Seventy years ago, President Franklin D. Roosevelt signed Executive Order 9066, which established an exclusion zone and allowed the forced evacuation and incarceration of over 120,000 Americans of Japanese ancestry into concentration camps, such as Manzanar in California’s Owens Valley, where they spent up to four years in “camps” during World War II.
After a short walking and historical tour, the heat and the wind was reminiscent of the weather during the incarceration of Japanese Americans during the war. The students partcipated in Pilgrimage, and were among over 1,200 people attending the program at the Manzanar National Historical Site.
We spent time walking through Block 14, a demonstration block which is being reconstructed to help visitors see what life was like at Manzanar during World War II. Replicas of two barracks and a renovated mess hall are part of the new exhibits.
A block, or residential living area, contained 14 barracks which were divided into four 20’ x 25’ rooms. Each room had a single light and ab oil-burning stove. Entire families were often housed in each room, leaving virtually no privacy.
Bathrooms, known as latrines, with showers were located between the two rows of barracks with a faucet found outside of each barrack.
As we walked toward the mess hall, the students asked about what types of food was available. Through the interactive displays, they gained a better idea what camp cuisine was like and what life was like at Manzanar.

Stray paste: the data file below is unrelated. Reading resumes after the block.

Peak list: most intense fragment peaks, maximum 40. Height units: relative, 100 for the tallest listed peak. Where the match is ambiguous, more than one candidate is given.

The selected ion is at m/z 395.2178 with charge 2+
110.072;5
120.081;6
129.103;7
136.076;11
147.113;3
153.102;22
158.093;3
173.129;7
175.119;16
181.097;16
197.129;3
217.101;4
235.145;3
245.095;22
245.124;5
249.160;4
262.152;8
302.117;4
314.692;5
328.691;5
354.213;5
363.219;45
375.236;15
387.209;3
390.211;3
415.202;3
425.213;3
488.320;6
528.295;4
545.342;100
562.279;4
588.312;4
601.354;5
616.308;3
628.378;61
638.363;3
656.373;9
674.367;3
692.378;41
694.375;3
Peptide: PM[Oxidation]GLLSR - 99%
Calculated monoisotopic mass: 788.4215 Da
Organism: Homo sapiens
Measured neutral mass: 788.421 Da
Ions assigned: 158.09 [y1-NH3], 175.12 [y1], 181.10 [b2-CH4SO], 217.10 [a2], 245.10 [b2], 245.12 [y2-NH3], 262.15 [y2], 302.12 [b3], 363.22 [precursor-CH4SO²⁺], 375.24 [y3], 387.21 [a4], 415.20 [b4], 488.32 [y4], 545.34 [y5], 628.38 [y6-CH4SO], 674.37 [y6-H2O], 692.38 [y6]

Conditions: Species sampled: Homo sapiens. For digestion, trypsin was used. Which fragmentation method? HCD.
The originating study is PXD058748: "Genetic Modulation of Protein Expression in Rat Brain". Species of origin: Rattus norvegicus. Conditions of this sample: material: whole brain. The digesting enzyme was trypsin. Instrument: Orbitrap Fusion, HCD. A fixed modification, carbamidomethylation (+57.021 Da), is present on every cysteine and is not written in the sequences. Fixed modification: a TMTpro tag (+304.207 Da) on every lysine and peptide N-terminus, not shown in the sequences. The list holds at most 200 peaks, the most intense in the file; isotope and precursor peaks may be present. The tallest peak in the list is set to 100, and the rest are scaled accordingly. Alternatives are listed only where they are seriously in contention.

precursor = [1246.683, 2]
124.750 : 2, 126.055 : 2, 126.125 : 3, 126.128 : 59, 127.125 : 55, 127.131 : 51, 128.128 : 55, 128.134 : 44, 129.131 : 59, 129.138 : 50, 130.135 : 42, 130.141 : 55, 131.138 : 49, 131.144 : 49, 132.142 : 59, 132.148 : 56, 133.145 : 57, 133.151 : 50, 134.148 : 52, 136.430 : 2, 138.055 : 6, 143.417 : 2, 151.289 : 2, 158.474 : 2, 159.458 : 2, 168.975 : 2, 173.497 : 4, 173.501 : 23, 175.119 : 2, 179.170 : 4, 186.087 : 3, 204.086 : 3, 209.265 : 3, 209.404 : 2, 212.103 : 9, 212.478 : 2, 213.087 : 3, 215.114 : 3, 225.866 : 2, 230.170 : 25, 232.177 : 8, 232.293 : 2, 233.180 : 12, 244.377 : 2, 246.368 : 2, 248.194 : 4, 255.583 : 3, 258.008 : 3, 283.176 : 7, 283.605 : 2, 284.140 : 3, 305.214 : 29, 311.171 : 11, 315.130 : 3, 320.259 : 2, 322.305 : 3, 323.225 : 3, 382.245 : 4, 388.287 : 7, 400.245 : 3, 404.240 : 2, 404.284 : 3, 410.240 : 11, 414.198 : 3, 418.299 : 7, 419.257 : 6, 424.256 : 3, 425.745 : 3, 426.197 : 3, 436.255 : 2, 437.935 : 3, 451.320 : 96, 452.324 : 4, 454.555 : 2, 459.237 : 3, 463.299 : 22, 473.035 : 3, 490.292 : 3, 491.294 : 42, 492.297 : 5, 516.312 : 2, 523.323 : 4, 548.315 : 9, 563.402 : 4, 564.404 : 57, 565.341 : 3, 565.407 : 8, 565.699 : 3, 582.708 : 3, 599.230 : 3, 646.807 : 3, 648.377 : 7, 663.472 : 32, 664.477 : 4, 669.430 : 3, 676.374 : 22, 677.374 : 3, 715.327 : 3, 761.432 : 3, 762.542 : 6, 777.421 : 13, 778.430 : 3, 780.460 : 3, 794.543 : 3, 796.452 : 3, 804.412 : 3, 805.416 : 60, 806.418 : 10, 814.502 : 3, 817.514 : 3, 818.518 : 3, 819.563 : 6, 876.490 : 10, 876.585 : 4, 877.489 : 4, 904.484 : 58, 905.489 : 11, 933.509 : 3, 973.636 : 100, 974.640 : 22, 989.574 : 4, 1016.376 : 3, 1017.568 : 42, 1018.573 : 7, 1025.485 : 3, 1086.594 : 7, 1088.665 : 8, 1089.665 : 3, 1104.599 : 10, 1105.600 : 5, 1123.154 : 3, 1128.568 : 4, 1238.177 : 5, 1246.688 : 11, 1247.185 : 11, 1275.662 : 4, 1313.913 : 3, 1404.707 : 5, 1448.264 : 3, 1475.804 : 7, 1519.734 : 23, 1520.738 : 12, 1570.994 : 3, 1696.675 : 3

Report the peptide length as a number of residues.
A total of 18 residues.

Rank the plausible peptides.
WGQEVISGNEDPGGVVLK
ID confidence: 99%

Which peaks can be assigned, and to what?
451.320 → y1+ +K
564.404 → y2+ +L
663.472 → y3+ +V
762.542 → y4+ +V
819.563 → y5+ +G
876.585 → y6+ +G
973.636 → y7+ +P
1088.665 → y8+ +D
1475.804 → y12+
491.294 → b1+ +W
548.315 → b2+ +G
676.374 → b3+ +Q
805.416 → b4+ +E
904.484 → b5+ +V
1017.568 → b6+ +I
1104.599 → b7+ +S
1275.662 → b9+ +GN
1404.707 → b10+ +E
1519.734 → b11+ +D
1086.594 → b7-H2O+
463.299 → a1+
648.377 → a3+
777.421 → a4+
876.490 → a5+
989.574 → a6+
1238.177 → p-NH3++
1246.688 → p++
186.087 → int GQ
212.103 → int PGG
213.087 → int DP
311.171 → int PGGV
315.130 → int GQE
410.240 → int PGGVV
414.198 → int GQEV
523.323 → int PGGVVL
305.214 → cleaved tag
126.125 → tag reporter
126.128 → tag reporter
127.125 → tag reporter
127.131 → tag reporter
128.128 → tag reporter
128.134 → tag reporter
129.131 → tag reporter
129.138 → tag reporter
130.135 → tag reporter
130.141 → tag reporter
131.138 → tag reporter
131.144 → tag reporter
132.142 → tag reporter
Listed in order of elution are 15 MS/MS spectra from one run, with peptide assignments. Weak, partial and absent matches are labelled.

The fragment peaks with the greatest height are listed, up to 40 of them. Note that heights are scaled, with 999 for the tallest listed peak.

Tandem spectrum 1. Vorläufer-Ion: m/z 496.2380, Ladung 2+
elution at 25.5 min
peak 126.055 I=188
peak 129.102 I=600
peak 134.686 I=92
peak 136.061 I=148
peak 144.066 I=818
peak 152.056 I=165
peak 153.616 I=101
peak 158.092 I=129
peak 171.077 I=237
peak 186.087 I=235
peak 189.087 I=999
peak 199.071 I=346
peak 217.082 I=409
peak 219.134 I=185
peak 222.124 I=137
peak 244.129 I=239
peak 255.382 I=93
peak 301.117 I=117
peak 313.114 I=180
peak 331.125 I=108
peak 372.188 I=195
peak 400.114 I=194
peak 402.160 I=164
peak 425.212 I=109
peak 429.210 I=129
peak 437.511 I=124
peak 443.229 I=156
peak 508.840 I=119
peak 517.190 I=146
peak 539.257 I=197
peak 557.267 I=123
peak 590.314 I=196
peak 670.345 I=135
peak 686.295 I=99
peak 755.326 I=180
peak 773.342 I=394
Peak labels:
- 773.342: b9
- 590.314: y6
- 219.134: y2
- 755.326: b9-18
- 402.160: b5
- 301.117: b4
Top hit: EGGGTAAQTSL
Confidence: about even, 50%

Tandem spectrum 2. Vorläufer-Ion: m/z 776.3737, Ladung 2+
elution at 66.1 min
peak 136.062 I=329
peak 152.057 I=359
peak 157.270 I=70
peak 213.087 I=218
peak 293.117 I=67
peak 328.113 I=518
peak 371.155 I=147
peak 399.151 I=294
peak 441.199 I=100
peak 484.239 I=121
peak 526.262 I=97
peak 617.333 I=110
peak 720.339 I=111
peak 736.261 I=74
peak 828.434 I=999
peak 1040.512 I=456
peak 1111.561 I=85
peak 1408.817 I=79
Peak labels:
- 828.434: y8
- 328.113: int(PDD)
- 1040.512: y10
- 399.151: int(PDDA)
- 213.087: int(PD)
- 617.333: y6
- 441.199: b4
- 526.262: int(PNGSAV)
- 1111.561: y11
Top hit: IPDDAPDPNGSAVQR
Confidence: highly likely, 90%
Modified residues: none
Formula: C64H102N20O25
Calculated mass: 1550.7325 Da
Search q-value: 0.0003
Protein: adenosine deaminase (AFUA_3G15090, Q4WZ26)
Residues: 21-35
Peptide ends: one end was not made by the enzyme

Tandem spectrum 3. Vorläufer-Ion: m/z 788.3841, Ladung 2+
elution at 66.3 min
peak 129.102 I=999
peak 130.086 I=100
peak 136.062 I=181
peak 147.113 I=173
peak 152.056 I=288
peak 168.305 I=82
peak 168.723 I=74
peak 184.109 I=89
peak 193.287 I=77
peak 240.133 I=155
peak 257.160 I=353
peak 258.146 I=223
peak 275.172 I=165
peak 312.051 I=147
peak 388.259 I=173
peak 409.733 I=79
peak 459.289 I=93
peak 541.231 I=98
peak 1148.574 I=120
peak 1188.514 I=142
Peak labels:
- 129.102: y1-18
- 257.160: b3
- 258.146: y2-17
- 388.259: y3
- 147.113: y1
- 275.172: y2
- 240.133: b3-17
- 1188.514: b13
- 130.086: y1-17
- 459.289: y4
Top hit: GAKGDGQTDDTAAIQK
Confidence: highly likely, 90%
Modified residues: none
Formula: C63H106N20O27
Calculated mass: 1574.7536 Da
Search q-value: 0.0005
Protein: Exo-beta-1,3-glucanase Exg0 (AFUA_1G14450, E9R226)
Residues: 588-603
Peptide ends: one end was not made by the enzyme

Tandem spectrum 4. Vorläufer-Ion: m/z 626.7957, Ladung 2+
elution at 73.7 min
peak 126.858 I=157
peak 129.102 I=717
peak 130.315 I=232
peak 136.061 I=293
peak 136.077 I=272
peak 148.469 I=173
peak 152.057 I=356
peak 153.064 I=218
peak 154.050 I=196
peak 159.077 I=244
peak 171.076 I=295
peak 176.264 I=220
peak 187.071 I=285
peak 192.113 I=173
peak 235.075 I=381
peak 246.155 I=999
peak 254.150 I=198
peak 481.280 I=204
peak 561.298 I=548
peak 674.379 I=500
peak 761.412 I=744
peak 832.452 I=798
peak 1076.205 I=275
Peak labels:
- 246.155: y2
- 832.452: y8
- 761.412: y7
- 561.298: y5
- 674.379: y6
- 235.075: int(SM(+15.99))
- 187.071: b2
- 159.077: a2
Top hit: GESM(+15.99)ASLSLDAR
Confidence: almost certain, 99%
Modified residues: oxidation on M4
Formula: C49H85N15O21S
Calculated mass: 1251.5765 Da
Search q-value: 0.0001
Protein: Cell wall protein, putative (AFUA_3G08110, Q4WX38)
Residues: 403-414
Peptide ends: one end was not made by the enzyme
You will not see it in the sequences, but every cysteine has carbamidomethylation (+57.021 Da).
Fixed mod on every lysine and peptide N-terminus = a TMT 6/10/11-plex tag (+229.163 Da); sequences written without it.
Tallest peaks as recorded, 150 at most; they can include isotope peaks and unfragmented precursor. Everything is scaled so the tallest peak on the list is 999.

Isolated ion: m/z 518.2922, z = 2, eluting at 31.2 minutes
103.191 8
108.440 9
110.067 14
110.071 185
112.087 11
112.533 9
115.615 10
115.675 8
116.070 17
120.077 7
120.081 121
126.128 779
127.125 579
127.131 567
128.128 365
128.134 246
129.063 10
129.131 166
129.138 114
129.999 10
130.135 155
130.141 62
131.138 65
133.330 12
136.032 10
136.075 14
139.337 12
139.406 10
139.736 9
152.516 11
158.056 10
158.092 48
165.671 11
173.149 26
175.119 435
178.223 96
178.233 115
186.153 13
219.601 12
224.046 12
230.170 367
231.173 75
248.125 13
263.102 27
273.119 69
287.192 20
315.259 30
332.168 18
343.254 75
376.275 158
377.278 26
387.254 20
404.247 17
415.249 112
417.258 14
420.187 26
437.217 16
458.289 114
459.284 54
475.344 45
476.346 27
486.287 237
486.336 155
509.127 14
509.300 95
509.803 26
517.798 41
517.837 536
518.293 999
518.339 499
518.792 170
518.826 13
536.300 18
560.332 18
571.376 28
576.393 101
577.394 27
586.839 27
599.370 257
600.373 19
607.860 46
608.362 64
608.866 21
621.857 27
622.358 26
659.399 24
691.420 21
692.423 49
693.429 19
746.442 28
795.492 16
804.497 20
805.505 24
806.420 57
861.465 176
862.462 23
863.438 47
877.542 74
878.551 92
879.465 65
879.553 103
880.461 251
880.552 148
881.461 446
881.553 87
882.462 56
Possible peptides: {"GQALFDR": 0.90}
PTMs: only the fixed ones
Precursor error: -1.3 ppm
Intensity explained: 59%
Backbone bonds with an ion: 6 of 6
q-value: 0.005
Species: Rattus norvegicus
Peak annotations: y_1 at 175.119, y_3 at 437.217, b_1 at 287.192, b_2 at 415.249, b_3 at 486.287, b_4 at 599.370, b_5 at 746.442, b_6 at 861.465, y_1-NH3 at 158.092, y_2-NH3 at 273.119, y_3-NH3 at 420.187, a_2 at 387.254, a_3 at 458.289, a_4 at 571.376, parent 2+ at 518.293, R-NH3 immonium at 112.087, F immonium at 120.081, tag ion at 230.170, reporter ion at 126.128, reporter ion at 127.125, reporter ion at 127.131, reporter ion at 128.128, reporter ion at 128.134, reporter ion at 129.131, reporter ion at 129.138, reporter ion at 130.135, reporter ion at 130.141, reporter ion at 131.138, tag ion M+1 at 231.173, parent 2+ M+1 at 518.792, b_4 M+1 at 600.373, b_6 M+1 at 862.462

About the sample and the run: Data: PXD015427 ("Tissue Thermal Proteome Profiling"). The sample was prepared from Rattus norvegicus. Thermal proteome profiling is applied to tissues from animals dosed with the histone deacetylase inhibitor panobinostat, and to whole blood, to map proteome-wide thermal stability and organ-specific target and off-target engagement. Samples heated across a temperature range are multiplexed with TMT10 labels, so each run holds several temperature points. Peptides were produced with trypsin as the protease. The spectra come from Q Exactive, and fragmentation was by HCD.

After the tour, we got back on the bus to go the Manzanar cemetery, where the Pilgrimage program is held. Over lunch, the students listened to the speakers and participated in the interfaith ceremony, along with the traditional ondo dancing at the end of the program. Following the ondo, the students returned to the Interpretive Center to explore and ask questions about who came to Manzanar and why.
My hope is that these students now have a better understanding about the forced relocation and incarceration of Americans of Japanese ancestry and the lack of due process, which certainly has a huge impact on our past, and great significance for our present and future.
James To is a member of the Manzanar Committee.
The views expressed in this story are those of the author, and are not necessarily those of the Manzanar Committee.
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